The ladder trick is a well-known chess tactic that usually involves your opponent’s queen and rook. It’s a very useful pattern to know!
The trick relies on two underlying tactical ideas: 1) removing a defender and 2) x-ray.
Here’s an example of the ladder trick in its simplest form:
Diagram above: White to move. Can you spot the ladder trick?
Diagram above: White can play 1.Re8+, which forces black to either give up the defense of his queen (1.Re8+ Rxe8 2.Qxd5) or otherwise lose material in anycase (1.Re8+ Kh7 2.Rxd8 and now the white queen and rook defend each other through x-ray).
It’s called the ladder trick because the moves 1.Re8+ Rxe8 resembles pulling the ladder from beneath the black queen, removing her support and causing her to “fall”.
Here’s another position that shows the same ladder trick idea in a slightly more complex situation:
Diagram above: White to move. What would you do?
If you understand how the ladder trick works, then it will be easier to find it in more complex situations too:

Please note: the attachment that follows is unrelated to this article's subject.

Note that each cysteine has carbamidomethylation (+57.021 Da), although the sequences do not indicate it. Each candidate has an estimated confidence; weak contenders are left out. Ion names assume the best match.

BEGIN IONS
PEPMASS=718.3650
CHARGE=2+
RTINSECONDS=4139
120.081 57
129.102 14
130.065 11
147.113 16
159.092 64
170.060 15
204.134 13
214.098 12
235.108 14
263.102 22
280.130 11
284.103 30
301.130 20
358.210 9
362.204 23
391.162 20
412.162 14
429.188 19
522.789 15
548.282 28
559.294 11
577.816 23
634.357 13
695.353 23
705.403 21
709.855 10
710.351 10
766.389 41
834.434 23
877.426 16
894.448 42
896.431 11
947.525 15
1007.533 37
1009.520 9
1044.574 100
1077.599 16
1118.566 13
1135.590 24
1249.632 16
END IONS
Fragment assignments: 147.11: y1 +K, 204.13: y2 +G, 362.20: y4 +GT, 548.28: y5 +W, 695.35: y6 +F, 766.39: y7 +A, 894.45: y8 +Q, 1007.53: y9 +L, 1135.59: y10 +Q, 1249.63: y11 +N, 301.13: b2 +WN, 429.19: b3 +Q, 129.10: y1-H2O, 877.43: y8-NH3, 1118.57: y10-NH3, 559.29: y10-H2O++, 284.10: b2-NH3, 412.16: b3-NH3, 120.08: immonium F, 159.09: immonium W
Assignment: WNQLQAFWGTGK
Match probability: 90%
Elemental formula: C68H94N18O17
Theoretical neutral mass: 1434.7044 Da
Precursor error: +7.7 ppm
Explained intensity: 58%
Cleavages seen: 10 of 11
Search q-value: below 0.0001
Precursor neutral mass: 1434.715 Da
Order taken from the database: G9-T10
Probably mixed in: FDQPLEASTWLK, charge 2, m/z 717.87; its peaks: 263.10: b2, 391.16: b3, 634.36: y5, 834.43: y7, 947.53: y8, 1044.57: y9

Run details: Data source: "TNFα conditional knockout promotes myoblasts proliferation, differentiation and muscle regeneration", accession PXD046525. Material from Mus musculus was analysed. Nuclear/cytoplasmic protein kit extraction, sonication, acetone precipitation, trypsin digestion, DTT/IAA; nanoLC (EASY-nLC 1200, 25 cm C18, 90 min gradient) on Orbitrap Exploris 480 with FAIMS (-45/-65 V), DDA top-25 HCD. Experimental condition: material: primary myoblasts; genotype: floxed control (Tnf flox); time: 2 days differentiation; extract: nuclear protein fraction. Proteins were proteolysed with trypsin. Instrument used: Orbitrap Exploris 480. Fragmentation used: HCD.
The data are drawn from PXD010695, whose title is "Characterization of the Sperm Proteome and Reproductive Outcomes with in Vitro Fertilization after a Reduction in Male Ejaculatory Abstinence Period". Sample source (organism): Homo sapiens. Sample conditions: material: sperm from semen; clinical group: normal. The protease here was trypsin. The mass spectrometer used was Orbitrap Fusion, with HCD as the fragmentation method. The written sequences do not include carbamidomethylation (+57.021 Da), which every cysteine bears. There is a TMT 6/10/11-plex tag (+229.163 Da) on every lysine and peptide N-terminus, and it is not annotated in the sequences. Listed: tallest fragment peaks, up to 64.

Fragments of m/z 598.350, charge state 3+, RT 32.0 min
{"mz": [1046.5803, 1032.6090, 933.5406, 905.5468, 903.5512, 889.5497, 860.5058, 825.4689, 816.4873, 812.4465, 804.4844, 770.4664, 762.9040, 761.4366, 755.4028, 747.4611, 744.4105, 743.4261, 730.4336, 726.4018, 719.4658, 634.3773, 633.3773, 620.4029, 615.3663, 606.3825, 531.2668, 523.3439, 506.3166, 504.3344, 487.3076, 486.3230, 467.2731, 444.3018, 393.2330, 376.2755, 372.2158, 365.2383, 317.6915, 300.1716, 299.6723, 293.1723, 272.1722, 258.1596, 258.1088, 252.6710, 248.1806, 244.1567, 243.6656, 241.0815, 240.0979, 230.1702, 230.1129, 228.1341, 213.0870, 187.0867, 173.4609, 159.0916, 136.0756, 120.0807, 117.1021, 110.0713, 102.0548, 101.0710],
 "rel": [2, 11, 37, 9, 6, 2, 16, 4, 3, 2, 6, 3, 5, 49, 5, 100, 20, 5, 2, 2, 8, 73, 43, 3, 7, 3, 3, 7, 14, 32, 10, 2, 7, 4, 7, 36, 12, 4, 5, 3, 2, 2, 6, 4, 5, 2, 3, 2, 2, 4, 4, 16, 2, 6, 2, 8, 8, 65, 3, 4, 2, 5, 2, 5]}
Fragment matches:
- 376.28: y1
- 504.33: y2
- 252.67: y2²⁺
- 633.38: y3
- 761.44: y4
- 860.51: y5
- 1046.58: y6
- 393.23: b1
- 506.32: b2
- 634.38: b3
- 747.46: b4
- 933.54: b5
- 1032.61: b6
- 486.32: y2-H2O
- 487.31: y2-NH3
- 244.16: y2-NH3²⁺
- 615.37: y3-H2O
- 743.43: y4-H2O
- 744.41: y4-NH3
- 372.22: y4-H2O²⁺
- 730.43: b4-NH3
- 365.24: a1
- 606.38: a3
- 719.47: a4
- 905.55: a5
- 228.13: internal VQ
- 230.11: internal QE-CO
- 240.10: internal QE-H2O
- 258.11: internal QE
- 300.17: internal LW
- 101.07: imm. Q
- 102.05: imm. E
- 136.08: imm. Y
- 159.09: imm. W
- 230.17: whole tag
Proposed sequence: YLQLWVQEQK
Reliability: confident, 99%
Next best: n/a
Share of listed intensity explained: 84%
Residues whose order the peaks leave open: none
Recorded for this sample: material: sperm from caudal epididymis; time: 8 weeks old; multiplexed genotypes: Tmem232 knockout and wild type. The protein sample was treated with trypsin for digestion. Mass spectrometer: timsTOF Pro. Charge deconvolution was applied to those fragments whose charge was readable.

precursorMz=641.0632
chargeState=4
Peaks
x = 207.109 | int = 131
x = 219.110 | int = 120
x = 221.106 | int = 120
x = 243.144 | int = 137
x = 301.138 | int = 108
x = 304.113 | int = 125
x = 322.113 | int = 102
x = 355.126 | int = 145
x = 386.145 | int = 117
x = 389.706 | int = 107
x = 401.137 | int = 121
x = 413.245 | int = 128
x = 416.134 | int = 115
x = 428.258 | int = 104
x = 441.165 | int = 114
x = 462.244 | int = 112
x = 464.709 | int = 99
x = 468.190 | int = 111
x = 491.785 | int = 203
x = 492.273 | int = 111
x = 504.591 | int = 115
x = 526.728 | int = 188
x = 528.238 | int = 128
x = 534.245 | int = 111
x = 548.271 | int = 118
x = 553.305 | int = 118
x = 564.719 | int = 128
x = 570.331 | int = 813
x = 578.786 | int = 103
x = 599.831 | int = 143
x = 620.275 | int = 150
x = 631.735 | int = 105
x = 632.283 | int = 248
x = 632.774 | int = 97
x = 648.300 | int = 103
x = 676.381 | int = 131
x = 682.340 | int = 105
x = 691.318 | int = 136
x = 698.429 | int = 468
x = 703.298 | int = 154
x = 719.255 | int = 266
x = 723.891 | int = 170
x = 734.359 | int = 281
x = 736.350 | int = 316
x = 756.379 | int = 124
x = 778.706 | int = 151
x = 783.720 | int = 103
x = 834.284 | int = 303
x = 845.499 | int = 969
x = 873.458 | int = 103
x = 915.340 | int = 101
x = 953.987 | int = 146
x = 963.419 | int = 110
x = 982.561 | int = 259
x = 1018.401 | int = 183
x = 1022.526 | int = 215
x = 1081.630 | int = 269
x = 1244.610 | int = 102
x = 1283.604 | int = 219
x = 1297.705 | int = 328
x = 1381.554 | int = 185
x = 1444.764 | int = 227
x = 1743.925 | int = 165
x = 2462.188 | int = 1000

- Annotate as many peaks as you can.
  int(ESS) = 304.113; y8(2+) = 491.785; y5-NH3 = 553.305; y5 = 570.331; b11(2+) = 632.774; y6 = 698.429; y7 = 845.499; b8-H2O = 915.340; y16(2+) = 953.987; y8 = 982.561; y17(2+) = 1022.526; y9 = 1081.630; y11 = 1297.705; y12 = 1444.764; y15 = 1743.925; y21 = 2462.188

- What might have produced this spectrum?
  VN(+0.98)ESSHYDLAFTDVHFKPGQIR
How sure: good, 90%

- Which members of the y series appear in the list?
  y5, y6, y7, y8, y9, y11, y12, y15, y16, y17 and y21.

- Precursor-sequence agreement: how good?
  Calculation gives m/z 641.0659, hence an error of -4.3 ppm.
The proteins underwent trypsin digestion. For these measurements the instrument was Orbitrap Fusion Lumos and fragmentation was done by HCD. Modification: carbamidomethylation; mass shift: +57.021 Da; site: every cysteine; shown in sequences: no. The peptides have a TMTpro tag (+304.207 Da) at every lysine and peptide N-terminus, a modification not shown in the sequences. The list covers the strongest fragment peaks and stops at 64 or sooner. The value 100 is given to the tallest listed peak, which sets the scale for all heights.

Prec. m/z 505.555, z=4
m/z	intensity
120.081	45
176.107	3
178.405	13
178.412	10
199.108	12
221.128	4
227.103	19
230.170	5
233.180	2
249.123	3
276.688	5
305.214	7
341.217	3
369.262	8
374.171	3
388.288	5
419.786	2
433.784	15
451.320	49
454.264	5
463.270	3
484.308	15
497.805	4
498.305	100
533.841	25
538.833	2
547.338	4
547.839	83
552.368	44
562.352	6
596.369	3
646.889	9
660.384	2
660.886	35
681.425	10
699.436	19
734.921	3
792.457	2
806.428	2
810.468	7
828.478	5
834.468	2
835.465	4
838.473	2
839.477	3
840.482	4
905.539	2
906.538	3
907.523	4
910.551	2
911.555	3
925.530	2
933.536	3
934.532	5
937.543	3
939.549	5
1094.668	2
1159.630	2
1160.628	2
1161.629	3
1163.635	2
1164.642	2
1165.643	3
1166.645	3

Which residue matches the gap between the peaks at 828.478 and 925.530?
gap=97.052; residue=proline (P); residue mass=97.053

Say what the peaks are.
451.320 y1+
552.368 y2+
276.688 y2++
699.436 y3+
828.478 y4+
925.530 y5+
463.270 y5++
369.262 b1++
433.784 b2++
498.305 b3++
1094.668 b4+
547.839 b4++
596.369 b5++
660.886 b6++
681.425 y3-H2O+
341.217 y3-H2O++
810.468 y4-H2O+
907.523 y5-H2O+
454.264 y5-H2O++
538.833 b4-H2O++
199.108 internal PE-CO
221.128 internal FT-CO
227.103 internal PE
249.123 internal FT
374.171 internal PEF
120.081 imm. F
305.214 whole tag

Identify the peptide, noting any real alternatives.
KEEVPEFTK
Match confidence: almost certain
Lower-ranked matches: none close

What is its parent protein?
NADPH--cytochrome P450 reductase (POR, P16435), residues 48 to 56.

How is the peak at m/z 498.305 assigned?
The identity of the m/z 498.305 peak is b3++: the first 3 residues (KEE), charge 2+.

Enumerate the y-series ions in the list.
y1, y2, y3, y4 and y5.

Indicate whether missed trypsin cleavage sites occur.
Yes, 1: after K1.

Diagram above: Bxd5 draws the black queen away from defending the e8-square and at the same time it opens the e-file for the white rook on e1. White essentially won a piece because if black recaptures the white bishop (Qxd5?) then that would allow white to use the ladder trick.
Diagram above: If black plays Qxd5, then white can play Re8+ (the ladder trick).
Diagram above: Re8+ illustrates “removing the defender” since the black rook on e8 is supposed to defend the queen on d5. But what happens if black now plays Kh7, instead of Rxe8 (as in the diagram below)?
Diagram above: We know if black plays Rxe8 then we will capture the black queen. But what happens if black instead plays Kh7?
Diagram above: If black plays Kh7, then Qxd5 wins material in any case.
If you play chess regularly, then the ladder trick is a tactical opportunity that will most probably appear in your own games sooner or later!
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